MEXICO CITY — CHANTING ``Death to the PRI,'' about 15,000 frustrated followers of the center-left Democratic Revolutionary Party (PRD) gathered in the huge central plaza of this ancient Aztec city to protest allegedly massive electoral fraud.
``The fight isn't over yet. If they won't count us at the ballot box, they'll have to count us one by one in the plazas,'' shouted the PRD presidential candidate Cuauhtemoc Cardenas Solorzano, who finished a distant third in the Aug. 21 election. He then invited the relatively small, sun-baked crowd back for another demonstration on Aug. 27.
Mexico's post-electoral posturing has begun.
The threat of civil unrest and violence brought on by vote-rigging has been hanging over the Mexican elections for months. Though many steps have been taken by the government to bolster confidence in the electoral system, two sources of potential instability remain unconvinced: the PRD and the Mayan Indians who launched a January revolt in Mexico's southernmost state of Chiapas.
Most doubt the PRD can mount demonstrations large enough to force the government to reconsider the election results. In second place, Diego Fernandez de Cevallos also complained of an ``electoral process that was profoundly inequitable and profoundly unjust.'' But Mr. Fernandez is not challenging the results or mounting street protests.
If the low turnout at the Aug. 22 rally is any indication, the PRD's plan for other post-election protests may flop. ``They're not going to achieve the numbers they had in 1988. These were very clean elections. It's a different political climate now,'' says Arturo Sanchez, political analyst at the Mexican Institute for Political Studies here.
In 1988, when Mr. Cardenas officially came in second, more than 100,000 angry citizens gathered in the central plaza to protest the mysterious crash of the vote-tallying system on election night. Many Mexicans believe Cardenas was the real winner of the 1988 presidential election.
This time around, Cardenas received only about 16 percent of the official vote count. But Cardenas argues that the fraud was so ``enormous'' that ``we don't know who won or lost these elections.''
The PRD, justifiably distrustful of government claims that these are the ``cleanest elections in Mexican history,'' has been building a case for weeks now that the elections were being rigged. In an Aug. 22 press conference, Cardenas continued the campaign, citing four unmet requisites for credible elections:
* Impartial electoral authorities. Top officials of the Federal Electoral Institute have ties to the ruling party.
* A trustworthy voter list. The PRD claims about 17 percent of the voters (mostly opposition loyalists, they claim) were ``shaved'' from the list so they could not vote Aug. 21.
* Equal access to funding and the media. The ruling party spent an estimated 10 times as much as the PRD on its campaign. Independent studies showed a strong media bias favoring the incumbent party.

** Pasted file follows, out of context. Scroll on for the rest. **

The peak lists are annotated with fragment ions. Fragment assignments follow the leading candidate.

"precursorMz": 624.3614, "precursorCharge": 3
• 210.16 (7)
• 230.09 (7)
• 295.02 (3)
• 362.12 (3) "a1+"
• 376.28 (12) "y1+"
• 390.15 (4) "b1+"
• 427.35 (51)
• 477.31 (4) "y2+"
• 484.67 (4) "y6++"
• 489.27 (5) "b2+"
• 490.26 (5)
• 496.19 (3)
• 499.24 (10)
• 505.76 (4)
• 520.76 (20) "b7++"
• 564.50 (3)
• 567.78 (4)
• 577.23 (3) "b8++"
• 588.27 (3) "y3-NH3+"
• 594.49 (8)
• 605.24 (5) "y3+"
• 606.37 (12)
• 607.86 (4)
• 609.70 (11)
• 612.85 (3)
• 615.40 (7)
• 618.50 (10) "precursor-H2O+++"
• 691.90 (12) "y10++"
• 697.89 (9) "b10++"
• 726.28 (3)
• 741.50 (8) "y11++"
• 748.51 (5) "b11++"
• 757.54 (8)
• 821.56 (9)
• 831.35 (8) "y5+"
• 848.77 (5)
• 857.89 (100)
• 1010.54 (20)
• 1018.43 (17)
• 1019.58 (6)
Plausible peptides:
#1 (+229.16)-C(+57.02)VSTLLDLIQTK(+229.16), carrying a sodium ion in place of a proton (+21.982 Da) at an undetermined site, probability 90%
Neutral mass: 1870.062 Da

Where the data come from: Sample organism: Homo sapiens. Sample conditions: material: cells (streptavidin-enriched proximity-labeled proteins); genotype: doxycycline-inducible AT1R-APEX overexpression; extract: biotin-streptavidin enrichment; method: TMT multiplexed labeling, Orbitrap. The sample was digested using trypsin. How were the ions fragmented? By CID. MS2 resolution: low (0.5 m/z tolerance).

* An independent judicial authority. Only 1 case out of 250 on file with the newly appointed electoral prosecutor has resulted in an indictment of a PRI official.
Domestic and foreign poll watchers, in their first role in Mexican elections, are reaching mixed conclusions about whether fraud was committed Aug. 21.
``I haven't seen anything, any technical aspects of this election which would skew it or have a significant impact on [the result],'' US Sen. John McCain (R) of Arizona told reporters here.
``Massive fraud? Not on election day. But you have to view the vote within a larger context,'' says Bruce Kiernan, a former director of Helsinki Watch, a human rights group. ``This is an authoritarian state, which has rigged elections before, and this time there was manipulation of the press, unfair campaign financing, vote buying, and intimidation.''
Sergio Aguayo, director of Civic Alliance, is still tabulating the results of 20,000 Mexican observers in his group. ``The quality of the election is in question,'' he says, but he won't pass judgment yet. ``We all have anecdotes. Now we must see if the anecdotes result in trends.''
MEANWHILE, the state of Chiapas remains another potential post-electoral flash point. The Mayan rebels, known as Zapatistas, have kept a promised cease-fire since January. But the Zapatistas vowed to return to guerrilla warfare if the elections were fraudulent.
Adding to the Chiapas powder keg are PRD charges that the ruling Institutional Revolutionary Party rigged the governor's race there. The early returns show the PRI candidate getting 48 percent of the vote, and the PRD with 31 percent. ``We will take power, the only question is how,'' said the PRD governor candidate's wife, Conchita Villafuente.
Back in Mexico City, during a victory party thrown in the parking lot of the PRI national headquarters, local party chief Salvador Damian Torres shouted over the live mariachi band: ``Some opposition parties don't know how to lose. If they don't win, everything is bad, everything is fraudulent.''